Geology and Landform
Stage 1 of the Skyline Walkway follows a defined ridgeline known to earlier Maori as The Warangi which varies from between 300 and 350 above mean sea level. It reaches its highes point of 445 metres at the summit of Mt. Kaukau. The flanks of the ridgeline are dissected by a series of gullies.
The basement rock is greywacke sandstone, a sedimentary rock of marine origin. In places this emerges as dramatic outcrops.
Mt Kaukau is a flat peneplain remnant of the original uplifted land surface that formerly existed over much of Wellington and has since been eroded.
During the last glaciation from 30,000 to 20,000 years ago, conditions were subalpine but progressively warmed to reach a climate optimum 7000 to 4000 years ago. Then, 2,500 years ago conditions became drier and cooler.
Maori have lived in the Wellington Region for about 700 years and the local pre-European vegetation has been described as predominantly broad-leaved forest.
European pastoralism and sawmilling starting in the late 1830s totally removed the forest and introduced exotic trees, shrubs, grasses, legumes and invasive weeds. Farm access tracks were formed and fencelines built. Bell’s Track provided access from Ngaio to the farming settlement in the Ohariu Valley.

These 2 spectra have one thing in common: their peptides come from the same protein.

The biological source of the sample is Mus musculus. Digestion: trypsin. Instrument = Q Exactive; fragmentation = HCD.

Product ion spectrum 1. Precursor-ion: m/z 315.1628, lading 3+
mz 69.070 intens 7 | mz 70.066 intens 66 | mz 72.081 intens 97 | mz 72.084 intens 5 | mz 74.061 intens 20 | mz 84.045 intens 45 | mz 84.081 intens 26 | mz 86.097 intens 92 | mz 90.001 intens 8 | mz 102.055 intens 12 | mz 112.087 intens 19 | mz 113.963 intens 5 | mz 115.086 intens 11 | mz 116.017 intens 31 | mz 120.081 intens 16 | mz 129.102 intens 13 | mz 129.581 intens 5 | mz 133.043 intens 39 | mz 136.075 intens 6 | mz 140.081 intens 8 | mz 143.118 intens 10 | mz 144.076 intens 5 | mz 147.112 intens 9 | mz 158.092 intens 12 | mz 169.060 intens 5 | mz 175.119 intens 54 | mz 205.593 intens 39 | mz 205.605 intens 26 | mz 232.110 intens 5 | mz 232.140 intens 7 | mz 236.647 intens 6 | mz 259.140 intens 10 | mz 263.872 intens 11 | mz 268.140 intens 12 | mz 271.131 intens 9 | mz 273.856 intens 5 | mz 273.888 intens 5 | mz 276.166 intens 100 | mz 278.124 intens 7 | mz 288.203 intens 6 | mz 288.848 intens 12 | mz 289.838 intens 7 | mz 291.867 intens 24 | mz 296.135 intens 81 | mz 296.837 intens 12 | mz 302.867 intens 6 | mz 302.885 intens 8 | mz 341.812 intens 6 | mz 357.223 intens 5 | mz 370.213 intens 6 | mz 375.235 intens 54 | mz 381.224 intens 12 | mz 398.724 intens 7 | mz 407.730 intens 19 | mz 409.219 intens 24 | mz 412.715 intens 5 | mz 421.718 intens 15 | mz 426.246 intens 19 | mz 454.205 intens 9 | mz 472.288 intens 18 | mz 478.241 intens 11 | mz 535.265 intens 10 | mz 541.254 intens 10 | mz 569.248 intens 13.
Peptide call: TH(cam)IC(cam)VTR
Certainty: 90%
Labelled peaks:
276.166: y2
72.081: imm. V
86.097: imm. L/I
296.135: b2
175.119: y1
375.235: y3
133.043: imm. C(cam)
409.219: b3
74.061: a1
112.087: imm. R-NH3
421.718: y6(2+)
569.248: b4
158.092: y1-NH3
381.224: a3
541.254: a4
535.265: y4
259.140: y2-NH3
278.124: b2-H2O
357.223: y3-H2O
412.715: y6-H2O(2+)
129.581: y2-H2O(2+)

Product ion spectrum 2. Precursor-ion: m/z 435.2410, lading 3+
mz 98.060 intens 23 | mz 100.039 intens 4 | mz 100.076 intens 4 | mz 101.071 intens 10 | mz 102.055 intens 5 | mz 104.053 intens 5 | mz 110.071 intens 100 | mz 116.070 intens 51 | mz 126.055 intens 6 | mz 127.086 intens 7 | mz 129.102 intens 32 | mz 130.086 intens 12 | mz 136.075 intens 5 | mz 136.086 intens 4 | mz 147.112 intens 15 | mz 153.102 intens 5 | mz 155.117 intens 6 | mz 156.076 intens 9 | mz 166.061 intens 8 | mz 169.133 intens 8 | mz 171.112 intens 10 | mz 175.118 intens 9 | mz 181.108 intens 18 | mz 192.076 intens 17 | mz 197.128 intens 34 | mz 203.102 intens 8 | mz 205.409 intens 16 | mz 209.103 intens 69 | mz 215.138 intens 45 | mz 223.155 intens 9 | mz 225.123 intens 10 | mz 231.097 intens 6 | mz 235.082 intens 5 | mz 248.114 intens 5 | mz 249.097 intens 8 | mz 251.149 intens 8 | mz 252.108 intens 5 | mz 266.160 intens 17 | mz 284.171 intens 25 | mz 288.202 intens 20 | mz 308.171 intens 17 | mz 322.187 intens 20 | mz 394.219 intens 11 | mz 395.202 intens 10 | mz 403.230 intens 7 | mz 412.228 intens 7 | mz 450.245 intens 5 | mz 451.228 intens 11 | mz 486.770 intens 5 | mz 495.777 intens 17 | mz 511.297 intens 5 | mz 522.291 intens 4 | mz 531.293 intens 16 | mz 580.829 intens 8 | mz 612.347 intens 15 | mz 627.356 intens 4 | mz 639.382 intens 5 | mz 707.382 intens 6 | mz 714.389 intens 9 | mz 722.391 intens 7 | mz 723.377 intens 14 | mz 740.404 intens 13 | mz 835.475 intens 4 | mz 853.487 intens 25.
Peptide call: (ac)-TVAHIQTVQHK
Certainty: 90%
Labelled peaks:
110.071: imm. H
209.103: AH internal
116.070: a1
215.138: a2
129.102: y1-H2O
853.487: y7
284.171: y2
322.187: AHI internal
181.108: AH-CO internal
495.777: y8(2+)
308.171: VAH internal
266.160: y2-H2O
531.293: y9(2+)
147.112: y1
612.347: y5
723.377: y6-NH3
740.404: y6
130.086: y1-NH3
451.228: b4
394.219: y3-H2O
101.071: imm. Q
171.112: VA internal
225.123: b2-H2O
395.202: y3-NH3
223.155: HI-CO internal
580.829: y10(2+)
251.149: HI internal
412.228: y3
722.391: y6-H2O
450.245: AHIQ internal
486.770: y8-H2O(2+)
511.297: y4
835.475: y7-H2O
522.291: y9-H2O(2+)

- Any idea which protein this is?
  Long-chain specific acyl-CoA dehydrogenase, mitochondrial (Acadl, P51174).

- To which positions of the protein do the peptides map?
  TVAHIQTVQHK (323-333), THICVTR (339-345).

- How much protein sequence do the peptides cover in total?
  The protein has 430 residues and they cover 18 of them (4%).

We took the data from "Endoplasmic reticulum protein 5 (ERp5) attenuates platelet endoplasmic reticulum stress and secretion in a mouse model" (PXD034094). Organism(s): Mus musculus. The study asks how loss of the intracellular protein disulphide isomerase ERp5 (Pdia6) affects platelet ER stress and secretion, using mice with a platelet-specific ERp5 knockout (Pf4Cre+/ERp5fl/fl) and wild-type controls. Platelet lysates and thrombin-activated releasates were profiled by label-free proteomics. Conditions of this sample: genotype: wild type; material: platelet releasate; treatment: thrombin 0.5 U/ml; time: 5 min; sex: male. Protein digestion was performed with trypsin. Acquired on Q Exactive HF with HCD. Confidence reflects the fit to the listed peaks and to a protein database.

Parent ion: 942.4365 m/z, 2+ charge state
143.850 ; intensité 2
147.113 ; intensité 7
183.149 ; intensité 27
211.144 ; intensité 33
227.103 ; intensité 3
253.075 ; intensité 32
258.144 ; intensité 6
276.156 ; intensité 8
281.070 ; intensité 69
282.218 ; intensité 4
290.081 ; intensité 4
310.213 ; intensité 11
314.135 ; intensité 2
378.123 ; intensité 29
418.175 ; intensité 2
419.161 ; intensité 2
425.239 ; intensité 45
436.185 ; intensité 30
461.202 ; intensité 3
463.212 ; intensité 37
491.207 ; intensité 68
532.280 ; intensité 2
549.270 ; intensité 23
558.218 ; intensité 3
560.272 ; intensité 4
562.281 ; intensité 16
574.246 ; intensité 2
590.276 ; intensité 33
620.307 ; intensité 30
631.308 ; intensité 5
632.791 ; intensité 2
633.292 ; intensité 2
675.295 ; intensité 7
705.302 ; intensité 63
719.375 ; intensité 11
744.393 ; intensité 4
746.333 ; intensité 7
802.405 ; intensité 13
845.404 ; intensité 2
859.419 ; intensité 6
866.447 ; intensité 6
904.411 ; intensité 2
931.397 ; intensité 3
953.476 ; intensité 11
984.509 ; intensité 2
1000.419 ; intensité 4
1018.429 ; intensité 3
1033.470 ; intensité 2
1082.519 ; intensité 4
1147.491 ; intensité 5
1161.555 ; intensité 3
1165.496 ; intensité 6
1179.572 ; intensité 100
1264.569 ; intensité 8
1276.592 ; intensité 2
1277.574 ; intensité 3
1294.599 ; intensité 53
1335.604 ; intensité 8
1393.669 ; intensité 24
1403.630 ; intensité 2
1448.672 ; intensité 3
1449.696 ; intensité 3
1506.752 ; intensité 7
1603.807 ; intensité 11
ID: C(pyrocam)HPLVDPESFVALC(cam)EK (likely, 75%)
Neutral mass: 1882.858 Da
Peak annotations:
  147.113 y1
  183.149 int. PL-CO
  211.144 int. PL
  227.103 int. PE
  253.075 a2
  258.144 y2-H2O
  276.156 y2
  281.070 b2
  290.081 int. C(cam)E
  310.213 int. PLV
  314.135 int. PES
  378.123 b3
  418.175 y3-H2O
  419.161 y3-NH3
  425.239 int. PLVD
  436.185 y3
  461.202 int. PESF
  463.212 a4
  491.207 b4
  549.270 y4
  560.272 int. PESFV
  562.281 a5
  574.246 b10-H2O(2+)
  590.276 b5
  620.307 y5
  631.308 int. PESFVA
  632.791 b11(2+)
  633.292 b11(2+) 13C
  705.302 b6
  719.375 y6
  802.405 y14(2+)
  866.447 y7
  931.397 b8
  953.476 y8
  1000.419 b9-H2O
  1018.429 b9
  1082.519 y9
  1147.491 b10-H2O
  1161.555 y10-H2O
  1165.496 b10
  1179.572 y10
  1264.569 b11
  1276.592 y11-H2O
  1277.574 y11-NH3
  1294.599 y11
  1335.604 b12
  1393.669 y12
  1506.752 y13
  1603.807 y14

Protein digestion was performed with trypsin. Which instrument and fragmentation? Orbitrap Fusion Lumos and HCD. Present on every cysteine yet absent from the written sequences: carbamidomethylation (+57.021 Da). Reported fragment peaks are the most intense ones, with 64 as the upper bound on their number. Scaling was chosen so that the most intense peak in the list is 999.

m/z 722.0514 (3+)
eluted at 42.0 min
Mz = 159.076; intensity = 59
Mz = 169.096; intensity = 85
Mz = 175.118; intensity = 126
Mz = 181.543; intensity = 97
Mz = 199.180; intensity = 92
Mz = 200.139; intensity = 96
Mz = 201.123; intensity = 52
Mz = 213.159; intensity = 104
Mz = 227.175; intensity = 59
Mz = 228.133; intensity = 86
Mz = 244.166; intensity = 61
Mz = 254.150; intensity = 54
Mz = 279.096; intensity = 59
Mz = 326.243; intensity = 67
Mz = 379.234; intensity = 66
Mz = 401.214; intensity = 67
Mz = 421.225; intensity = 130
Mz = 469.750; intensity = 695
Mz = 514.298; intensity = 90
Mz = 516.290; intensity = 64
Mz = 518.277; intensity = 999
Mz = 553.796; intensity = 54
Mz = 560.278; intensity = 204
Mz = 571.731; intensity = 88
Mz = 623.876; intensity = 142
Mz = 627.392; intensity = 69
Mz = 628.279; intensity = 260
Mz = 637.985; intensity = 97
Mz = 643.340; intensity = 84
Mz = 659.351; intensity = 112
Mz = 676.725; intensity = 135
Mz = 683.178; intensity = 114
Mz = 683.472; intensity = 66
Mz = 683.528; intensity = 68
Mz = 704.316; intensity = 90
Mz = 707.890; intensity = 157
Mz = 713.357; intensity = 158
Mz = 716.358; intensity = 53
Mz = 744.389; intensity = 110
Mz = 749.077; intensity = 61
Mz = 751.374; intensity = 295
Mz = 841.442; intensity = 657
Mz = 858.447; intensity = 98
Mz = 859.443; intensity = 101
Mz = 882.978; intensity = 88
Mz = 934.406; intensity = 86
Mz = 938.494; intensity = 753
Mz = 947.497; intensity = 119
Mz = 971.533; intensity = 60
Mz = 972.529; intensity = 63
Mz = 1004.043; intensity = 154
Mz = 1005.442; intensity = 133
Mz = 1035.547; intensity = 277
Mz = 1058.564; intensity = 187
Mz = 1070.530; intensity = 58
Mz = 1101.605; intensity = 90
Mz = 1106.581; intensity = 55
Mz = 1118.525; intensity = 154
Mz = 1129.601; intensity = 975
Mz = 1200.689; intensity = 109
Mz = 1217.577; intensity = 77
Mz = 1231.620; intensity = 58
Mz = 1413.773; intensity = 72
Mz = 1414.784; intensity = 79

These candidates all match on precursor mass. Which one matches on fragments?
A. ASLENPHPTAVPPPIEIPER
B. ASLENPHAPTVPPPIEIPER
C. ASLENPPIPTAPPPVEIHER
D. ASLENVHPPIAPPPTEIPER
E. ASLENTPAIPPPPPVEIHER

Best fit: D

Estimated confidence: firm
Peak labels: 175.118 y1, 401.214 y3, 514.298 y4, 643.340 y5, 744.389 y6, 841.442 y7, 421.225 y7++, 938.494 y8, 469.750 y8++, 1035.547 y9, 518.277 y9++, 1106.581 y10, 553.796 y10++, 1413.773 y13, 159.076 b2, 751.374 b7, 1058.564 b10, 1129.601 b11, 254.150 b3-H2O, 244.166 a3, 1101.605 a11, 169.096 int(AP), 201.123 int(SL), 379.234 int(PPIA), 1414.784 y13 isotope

The predominant mosaic of gorse, tauhinu and rough pasture is a typical foundation for the first stage of native forest regeneration – especia|ly if an area has been fenced-off.
In the absence of grazing, the gullies support a more advanced, dense and divers range of indigenous species, with the vegetation slowly spreading and colonising the more exposed flanks of spurs. The South-facing slope above the stream paralleling Bell’s Track is an example.
The exposed ridgeline, in addition to grasses and herbs tends to support only sparse woody vegetation and even the gorse and tauhinu is stunted. Indigenous niche vegetation grows in crevices and clings to the rook outcrop
Source: Wellington Botanical Society (Information Board on site)